“Why We Should be Cultivating Ritual, Not Piety” by Per Smith..

I have broke (briefly) the re-blog thing: so manual – worth a read nonetheless!

Over at the new Patheos blog, Science on Religion, Connor Wood poses the no longer rhetorical question: “Does religion make us moral?” He presents this question in order to highlight the implications raised by the recent publication of Yale psychologist Paul Bloom, who as Connor notes is an atheist:

It might seem surprising, then, that Bloom has recently published a paper in the Annual Review of Psychology detailing, in part, all the good that religion can do. Religion, Bloom points out, does actually seem to make people more altruistic and generous. Religious people give more to charities than non-religious people, including secular charities. And IRS tax receipts show that states where people are more religious have much higher rates of charitable giving than less religious states. Meanwhile, lab experiments show that participating in religious rituals primes people to be more generous and caring toward one another.

READ MORE

The link is http://irritually.org/2012/06/15/why-we-should-be-cultivating-ritual-not-piety/ – and the rest is worth a look…

Marmite Thinkers and Spiritual Rejections

As previous posts attest, I am an atheist. One who also rejects Spirituality. However, in some of my talks I have received flak for seeming to defend organised religion (while attacking disorganised religions). I am not sure I do so that much – but I do feel that some of the more positive fallouts of organised religion are absent in the new-age and mind-body-spirit worlds. That is true. I think I may have found someone who almost agrees with me..

By this – I don’t mean Alain de Botton. I am resisting saying anything on the blog about Alain de Botton and his Religion for Atheists.. Partly because I was always taught “If you’ve got nothing nice to say, don’t say anything.” So I won’t. For now.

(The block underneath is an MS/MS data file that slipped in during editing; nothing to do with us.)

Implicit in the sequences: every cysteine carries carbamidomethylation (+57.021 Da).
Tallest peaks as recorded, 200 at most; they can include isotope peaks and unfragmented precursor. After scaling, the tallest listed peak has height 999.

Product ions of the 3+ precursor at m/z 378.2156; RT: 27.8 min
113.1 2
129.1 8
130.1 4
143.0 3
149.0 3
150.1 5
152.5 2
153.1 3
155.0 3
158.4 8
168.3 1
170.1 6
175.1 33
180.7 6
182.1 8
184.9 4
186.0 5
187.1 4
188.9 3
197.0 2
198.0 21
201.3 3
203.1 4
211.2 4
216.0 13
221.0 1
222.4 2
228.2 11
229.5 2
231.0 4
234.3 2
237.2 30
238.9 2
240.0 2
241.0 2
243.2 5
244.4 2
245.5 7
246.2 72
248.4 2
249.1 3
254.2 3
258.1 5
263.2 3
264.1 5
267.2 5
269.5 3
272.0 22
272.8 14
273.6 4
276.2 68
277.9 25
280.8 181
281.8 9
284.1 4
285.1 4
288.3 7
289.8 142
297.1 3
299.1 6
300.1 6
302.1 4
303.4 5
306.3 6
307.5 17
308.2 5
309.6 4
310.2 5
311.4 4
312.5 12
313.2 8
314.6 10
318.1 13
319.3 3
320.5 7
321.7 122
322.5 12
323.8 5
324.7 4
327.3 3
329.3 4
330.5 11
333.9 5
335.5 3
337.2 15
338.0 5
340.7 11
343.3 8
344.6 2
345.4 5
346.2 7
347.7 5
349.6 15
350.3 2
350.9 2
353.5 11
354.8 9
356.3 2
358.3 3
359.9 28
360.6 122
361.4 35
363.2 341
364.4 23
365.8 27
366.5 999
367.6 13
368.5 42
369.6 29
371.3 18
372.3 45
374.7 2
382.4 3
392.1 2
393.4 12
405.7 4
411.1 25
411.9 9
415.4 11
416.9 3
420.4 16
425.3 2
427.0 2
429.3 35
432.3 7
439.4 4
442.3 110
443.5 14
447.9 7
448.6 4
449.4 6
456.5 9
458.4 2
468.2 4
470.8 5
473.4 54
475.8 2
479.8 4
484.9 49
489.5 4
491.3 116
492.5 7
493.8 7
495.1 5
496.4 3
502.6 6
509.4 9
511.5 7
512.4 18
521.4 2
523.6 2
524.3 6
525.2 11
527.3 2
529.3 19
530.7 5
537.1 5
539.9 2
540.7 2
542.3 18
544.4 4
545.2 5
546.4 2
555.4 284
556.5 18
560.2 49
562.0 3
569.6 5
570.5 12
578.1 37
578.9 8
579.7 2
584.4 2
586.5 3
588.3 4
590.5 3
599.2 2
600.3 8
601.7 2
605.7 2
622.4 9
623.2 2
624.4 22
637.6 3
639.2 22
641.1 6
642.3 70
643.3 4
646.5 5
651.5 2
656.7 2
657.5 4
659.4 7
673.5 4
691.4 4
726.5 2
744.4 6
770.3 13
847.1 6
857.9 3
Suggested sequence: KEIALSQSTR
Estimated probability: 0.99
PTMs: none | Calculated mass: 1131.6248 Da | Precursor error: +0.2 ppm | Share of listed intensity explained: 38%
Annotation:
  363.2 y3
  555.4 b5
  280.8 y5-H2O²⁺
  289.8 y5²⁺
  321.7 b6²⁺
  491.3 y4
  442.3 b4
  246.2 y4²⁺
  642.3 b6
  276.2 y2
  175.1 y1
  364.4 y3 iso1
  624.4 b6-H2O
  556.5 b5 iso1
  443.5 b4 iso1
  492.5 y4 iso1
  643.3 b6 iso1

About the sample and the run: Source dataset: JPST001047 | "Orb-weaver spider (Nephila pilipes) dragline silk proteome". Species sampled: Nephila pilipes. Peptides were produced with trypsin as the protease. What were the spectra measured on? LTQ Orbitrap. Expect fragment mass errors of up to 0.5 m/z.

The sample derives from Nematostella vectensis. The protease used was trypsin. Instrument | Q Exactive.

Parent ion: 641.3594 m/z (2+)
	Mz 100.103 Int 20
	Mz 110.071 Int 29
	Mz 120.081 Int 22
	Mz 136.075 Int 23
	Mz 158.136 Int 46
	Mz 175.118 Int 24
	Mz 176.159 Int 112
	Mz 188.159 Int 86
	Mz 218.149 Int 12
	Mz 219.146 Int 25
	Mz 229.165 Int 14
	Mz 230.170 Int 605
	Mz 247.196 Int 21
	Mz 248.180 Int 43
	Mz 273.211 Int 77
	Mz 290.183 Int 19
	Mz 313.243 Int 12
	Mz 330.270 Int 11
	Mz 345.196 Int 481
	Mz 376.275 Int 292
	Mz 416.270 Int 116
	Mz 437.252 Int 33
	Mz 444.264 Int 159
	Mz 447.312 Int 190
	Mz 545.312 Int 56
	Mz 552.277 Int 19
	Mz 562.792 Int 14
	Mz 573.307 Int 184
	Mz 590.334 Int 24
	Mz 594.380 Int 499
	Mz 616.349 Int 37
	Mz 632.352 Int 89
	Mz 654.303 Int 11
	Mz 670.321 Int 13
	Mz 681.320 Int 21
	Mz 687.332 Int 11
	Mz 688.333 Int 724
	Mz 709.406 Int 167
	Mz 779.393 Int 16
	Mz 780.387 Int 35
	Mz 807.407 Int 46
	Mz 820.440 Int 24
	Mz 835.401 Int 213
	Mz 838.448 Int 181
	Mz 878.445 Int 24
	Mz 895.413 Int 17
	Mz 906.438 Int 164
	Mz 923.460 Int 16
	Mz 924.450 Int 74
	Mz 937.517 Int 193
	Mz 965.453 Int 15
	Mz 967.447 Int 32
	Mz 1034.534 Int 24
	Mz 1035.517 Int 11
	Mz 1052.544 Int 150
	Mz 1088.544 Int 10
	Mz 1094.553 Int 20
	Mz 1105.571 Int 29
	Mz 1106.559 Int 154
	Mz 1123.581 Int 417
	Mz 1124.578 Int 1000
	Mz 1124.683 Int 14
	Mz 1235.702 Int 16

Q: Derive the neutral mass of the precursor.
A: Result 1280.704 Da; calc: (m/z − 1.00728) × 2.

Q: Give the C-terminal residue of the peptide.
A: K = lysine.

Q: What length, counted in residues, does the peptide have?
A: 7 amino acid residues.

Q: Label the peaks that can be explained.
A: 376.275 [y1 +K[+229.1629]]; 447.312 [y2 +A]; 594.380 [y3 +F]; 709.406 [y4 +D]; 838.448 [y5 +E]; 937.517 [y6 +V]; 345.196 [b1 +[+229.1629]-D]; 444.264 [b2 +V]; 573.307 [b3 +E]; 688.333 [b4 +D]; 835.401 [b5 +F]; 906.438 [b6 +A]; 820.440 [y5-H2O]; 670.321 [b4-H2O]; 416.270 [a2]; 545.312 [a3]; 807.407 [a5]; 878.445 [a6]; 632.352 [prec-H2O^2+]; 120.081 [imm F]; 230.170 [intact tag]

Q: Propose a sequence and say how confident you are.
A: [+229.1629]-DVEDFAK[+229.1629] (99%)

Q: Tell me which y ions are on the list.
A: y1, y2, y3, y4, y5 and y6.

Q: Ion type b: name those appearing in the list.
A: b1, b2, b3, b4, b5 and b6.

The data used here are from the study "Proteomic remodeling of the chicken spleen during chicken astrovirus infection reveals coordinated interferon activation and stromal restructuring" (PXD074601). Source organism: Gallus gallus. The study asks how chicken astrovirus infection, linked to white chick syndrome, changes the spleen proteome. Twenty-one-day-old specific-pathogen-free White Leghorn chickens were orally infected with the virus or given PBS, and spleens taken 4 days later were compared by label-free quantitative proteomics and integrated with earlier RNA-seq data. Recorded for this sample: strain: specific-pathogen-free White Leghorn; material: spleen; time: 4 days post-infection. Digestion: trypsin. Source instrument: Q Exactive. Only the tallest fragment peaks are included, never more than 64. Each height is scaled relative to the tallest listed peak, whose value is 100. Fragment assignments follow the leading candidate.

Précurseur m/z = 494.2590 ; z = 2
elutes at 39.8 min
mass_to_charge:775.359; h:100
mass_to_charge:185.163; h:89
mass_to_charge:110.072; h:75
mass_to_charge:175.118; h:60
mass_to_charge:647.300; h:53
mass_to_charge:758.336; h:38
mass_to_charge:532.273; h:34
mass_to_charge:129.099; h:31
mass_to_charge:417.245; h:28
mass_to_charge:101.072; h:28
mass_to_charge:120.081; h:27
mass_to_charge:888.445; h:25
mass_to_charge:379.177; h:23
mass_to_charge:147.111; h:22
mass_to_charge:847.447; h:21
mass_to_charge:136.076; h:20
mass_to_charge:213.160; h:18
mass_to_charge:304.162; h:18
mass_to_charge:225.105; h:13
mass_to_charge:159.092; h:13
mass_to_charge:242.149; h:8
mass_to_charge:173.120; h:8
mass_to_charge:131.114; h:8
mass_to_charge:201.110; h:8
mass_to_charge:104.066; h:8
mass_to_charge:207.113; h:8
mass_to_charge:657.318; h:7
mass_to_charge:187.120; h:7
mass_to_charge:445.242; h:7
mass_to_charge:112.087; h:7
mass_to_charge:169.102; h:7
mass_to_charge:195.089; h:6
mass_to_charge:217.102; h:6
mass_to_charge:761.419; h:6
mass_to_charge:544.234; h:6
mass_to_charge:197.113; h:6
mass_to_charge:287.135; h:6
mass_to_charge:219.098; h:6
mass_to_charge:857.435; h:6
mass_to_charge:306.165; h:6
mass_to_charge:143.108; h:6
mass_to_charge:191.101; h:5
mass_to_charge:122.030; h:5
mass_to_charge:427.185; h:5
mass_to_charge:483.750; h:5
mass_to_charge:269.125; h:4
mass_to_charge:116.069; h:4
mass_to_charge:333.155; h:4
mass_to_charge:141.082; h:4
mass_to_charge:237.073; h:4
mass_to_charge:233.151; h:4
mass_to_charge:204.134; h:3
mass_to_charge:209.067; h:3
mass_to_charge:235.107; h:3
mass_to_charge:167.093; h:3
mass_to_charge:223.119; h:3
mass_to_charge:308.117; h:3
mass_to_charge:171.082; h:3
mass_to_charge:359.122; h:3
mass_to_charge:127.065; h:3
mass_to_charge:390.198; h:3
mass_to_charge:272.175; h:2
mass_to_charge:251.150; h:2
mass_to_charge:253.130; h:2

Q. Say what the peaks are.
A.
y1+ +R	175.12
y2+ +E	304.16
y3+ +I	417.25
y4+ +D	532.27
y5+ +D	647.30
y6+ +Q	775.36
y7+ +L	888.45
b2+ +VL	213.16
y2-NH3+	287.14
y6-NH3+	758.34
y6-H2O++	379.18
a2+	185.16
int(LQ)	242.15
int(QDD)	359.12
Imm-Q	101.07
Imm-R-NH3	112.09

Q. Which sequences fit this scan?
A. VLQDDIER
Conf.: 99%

WSlavoj Žižekhat I want to look at is someone who seems to divide opinion even more starkly than de Botton: Slavoj Žižek. There seems to be a backlash against Žižek at the moment. One writer seems to even call him Buddhaphobic. Perhaps I’ll return to that in another post. Either way he seems to be a love or hate thinker. Personally I’m in the former camp. I can forgive him the endless self-plagiarism (whole chunks from previous books appear in other ones), the digressions, manic presentation style, the sweat and the lapses in Lacanian jargon. Why? Because he is so often very persuasive – and entertaining – and has things to say which actually seem important.

In an interview for Believer magazine he is asked an interesting question:

BLVR: Your book The Puppet and the Dwarf deals with St. Paul. In fact, it celebrates St. Paul’s Christianity in contrast to other forms of spirituality, i.e. gnosticism, new-age spiritualities, etc. So why would an
atheist defend Christianity?

His answer is fascinating…

SŽ: Today, spirituality is fashionable. Either some pagan spirituality of tolerance, feminine principle, holistic approach against phallocentric Western imperialist logic or, within the Western tradition, we have a certain kind of rehabilitation of Judaism, respect for otherness, and so on. Or you are allowed to do Christianity, but you must do a couple of things which are permitted. One is to be for these repressed traditions, the early Gnostic gospels or some mystical sects where a different nonhegemonic/patriarchal line was discernible. Or you return to the original Christ, which is against St. Paul. The idea is that St. Paul was really bad, he changed Christianity into this patriarchal state, but Jesus, himself, was something different.